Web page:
**π‘ Problem Formulation:** When computing the average salary from a set of values, it can be more representative to exclude the highest (maximum) and lowest (minimum) salaries to prevent outliers from skewing the data. Consider a list of salary amounts: `[45000, 52000, 60000, 75000, 80000]`

. The task is to calculate the average salary after excluding the minimum (`45000`

) and the maximum (`80000`

) salaries. The desired output for this set would be `62333.33`

(i.e., the average of `[52000, 60000, 75000]`

).

## Method 1: Basic Iterative Approach

This first method uses a straightforward iterative approach. After sorting the salary list, it calculates the average by summing the salaries, excluding the first and last elements which are the minimum and maximum values respectively, and then dividing by the count of remaining elements.

Here’s an example:

salaries = [45000, 52000, 60000, 75000, 80000] sorted_salaries = sorted(salaries) average_salary = sum(sorted_salaries[1:-1]) / (len(sorted_salaries) - 2) print(average_salary)

Output: `62333.333333333336`

In this snippet, the `sorted()`

function sorts the list of salaries, and the sum is taken from the second to the second-to-last item in this sorted list. The average is then calculated by dividing by the length of the reduced list. It’s a practical approach, but not very efficient for very large datasets where sorting could be costly.

## Method 2: Using Min and Max Functions

The second method emphasizes efficiency by avoiding the full sort of the salary list. It calculates the sum of all salaries and then subtracts the minimum and maximum salary values directly, dividing by the length of the list minus 2 for average calculation.

Here’s an example:

salaries = [45000, 52000, 60000, 75000, 80000] total_sum = sum(salaries) average_salary = (total_sum - min(salaries) - max(salaries)) / (len(salaries) - 2) print(average_salary)

Output: `62333.333333333336`

Here, `min()`

and `max()`

functions find the smallest and largest values in the list of salaries. This method avoids sorting and is therefore more efficient for larger datasets than the previous method, especially if salaries are not required to be sorted for any other purpose.

## Method 3: Using Heapq to Find Min and Max Efficiently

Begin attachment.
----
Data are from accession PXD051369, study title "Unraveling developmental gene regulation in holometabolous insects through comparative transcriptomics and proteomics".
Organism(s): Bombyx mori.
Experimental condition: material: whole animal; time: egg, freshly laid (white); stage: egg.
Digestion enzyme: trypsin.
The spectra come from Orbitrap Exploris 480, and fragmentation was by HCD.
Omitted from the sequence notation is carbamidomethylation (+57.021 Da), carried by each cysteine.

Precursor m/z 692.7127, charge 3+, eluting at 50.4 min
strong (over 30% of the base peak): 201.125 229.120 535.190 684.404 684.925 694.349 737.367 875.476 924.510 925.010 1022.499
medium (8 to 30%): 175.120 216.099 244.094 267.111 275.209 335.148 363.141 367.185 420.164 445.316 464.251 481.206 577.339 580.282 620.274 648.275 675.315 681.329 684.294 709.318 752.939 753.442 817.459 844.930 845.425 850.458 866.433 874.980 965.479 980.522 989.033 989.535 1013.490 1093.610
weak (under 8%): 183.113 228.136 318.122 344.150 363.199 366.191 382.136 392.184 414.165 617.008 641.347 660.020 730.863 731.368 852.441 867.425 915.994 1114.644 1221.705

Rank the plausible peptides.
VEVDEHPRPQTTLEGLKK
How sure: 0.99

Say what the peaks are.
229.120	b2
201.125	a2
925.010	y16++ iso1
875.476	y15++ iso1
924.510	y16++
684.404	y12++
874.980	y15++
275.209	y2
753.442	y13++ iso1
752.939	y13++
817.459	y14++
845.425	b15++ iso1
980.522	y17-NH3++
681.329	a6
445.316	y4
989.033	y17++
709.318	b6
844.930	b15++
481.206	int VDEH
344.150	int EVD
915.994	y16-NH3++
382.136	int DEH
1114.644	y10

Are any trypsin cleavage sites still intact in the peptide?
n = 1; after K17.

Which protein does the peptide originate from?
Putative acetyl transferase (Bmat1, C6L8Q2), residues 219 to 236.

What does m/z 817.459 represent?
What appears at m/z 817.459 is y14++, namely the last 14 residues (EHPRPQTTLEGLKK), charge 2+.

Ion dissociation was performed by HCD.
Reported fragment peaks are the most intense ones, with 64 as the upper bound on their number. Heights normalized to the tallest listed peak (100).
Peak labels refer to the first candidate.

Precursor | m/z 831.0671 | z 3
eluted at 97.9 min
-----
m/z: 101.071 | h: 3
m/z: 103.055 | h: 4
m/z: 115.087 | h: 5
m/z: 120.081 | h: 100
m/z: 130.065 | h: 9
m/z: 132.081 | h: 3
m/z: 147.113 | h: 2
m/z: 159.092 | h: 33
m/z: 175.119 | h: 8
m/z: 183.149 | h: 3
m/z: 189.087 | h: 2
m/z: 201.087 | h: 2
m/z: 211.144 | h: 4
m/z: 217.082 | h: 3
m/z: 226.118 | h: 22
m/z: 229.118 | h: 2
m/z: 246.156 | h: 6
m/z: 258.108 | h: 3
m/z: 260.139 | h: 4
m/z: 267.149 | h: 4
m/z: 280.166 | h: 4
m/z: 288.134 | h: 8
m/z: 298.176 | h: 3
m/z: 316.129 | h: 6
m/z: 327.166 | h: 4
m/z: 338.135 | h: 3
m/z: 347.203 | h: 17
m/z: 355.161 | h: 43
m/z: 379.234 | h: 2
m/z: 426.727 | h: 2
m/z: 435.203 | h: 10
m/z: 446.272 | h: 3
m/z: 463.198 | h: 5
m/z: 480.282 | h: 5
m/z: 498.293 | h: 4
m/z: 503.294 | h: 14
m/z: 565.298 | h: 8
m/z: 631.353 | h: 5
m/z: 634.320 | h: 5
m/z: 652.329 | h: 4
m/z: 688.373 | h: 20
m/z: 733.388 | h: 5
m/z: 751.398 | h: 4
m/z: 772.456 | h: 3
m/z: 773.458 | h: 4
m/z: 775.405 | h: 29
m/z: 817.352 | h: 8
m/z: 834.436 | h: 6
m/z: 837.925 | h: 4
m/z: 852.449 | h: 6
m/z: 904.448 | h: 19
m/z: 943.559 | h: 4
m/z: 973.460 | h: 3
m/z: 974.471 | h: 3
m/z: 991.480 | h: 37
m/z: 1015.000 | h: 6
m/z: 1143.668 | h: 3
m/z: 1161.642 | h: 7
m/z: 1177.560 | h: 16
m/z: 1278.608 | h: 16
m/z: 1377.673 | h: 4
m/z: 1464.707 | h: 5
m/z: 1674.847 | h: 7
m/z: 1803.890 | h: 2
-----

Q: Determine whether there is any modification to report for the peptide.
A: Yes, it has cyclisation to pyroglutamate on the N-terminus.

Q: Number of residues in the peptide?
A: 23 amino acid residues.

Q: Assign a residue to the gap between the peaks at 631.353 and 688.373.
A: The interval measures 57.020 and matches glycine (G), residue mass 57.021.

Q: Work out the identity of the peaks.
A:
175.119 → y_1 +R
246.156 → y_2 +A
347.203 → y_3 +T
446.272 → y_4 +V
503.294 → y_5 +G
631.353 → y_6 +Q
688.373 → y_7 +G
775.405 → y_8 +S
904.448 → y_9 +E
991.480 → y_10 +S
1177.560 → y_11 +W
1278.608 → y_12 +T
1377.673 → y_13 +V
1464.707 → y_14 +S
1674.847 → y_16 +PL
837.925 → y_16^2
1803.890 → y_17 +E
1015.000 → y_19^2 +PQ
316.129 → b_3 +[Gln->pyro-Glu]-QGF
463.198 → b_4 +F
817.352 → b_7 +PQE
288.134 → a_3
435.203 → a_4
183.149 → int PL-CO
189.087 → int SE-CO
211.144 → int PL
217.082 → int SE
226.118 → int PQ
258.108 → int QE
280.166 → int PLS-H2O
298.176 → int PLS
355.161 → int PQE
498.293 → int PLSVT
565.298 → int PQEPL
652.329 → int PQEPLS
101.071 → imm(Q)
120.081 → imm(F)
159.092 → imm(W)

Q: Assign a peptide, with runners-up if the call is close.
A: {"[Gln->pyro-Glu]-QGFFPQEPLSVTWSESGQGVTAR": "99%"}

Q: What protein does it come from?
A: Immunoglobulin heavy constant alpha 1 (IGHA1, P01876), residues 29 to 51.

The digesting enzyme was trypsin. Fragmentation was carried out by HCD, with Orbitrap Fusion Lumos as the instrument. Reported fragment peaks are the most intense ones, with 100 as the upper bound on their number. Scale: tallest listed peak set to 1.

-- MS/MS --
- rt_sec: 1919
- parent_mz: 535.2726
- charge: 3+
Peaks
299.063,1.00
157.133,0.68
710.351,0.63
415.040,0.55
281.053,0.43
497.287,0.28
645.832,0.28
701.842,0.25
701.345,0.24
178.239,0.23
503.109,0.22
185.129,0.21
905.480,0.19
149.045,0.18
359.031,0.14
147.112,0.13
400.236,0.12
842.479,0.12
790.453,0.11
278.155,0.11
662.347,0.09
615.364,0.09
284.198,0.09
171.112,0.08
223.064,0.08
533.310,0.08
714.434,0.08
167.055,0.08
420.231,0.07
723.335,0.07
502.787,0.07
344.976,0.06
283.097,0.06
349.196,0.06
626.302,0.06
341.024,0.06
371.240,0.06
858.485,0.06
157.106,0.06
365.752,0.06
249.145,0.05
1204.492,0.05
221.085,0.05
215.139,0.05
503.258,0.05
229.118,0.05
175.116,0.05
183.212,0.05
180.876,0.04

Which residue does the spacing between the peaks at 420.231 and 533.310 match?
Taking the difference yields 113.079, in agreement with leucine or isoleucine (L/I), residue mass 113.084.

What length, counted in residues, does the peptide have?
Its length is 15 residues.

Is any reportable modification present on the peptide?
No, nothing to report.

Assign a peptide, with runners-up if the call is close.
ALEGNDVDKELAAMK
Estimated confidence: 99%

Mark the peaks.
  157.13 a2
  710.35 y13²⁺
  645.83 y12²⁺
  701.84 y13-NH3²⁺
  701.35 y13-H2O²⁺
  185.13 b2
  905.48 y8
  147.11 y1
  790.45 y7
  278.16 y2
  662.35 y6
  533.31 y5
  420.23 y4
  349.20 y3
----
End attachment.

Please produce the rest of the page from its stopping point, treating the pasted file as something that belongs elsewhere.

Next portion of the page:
The third method is similar to the second but uses the `heapq`

module for obtaining the smallest and largest values more efficiently, which is more performant on very large datasets.

Here’s an example:

import heapq salaries = [45000, 52000, 60000, 75000, 80000] total_sum = sum(salaries) min_salary = heapq.nsmallest(1, salaries)[0] max_salary = heapq.nlargest(1, salaries)[0] average_salary = (total_sum - min_salary - max_salary) / (len(salaries) - 2) print(average_salary)

Output: `62333.333333333336`

By utilizing `heapq.nsmallest()`

and `heapq.nlargest()`

, this code efficiently retrieves the minimum and maximum salaries. It reduces the time complexity compared to sorting or scanning the entire list, particularly when the dataset is large.

## Method 4: Pandas DataFrame Approach

For those working with larger datasets, especially those stored as a DataFrame in pandas, this method provides a robust option. It uses the capabilities of pandas to filter out the min and max before calculating the average.

Here’s an example:

import pandas as pd data = {'salaries': [45000, 52000, 60000, 75000, 80000]} df = pd.DataFrame(data) filtered_df = df[(df['salaries'] > df['salaries'].min()) & (df['salaries'] < df['salaries'].max())] average_salary = filtered_df['salaries'].mean() print(average_salary)

Output: `62333.333333333336`

The pandas library’s `DataFrame`

allows for quick manipulation of the salaries, filtering out the min and max values. The mean is then easily computed with the `mean()`

function. This method is powerful when dealing with very structured data and provides additional tools for analysis.

## Bonus One-Liner Method 5: Using List Comprehensions

A one-liner solution in Python which succinctly combines list comprehensions with the min and max functions to filter out unwanted salaries and compute the average.

Here’s an example:

salaries = [45000, 52000, 60000, 75000, 80000] average_salary = sum(s for s in salaries if s not in (min(salaries), max(salaries))) / (len(salaries) - 2) print(average_salary)

Output: `62333.333333333336`

This compact solution elegantly filters out the minimum and maximum salaries using a condition within the sum’s list comprehension. While concise, it will not perform optimally on large datasets due to evaluating `min`

and `max`

for each element.

## Summary/Discussion

**Method 1:**Basic Iterative Approach. Simple and easy to understand. Not the most efficient due to sorting requirement.**Method 2:**Using Min and Max Functions. More efficient than Method 1. It avoids sorting but still has to scan the entire list twice to find min and max salaries.**Method 3:**Using Heapq. Optimized for larger datasets. Uses a heap to efficiently find the smallest and largest values without scanning the entire list.**Method 4:**Pandas DataFrame Approach. Best for structured data in tables. It integrates well with other data analysis processes and tools, although it may be overkill for simple tasks or small datasets.**Method 5:**Bonus One-Liner. It provides a Pythonic and concise approach. However, it’s not suitable for very large datasets due to the inefficiency of checking min and max for each element.

Emily Rosemary Collins is a tech enthusiast with a strong background in computer science, always staying up-to-date with the latest trends and innovations. Apart from her love for technology, Emily enjoys exploring the great outdoors, participating in local community events, and dedicating her free time to painting and photography. Her interests and passion for personal growth make her an engaging conversationalist and a reliable source of knowledge in the ever-evolving world of technology.